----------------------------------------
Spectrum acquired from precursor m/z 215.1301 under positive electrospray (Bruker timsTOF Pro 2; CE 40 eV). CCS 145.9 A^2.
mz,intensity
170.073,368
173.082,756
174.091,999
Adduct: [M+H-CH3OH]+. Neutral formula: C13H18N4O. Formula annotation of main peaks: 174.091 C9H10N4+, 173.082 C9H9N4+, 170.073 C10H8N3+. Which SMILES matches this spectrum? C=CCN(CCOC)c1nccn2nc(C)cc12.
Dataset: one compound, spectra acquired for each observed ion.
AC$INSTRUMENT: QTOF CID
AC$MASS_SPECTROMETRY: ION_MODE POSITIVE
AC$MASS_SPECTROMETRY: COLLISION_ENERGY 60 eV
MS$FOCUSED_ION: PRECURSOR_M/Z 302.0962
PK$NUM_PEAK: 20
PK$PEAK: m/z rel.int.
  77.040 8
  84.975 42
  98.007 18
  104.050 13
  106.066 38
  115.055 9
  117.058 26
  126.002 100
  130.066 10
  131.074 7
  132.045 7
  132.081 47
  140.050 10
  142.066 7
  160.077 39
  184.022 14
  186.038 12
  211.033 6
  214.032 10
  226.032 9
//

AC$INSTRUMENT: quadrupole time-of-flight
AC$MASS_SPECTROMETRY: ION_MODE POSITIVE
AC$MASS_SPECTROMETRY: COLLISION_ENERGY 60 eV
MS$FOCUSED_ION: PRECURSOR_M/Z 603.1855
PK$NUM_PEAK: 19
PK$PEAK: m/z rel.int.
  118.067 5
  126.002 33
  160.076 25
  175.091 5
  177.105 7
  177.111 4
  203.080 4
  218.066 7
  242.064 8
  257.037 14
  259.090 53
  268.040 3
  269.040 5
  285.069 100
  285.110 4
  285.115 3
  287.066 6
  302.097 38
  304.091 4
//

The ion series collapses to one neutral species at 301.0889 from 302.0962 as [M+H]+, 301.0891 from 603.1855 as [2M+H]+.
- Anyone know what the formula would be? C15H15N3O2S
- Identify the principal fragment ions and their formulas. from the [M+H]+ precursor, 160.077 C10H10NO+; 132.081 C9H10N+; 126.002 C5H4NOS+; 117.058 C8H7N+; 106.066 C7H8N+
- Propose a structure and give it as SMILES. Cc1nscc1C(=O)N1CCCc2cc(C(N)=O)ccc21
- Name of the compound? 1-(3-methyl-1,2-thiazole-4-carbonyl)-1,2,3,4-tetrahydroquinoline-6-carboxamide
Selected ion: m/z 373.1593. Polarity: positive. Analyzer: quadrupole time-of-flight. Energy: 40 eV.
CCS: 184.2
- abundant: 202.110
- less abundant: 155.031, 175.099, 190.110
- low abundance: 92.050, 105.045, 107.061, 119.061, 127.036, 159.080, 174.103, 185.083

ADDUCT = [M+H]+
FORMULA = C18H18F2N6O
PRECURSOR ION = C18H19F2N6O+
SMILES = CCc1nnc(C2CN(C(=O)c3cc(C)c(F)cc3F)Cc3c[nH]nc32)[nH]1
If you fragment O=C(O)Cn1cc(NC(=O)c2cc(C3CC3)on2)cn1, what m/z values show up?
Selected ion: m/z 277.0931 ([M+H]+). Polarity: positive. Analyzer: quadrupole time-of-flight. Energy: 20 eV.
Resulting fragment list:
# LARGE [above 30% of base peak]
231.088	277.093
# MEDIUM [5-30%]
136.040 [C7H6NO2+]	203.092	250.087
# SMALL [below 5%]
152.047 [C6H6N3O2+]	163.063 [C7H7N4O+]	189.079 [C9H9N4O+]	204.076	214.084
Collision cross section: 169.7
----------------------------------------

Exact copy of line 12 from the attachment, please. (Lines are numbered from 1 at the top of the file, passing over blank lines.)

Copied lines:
PK$NUM_PEAK: 20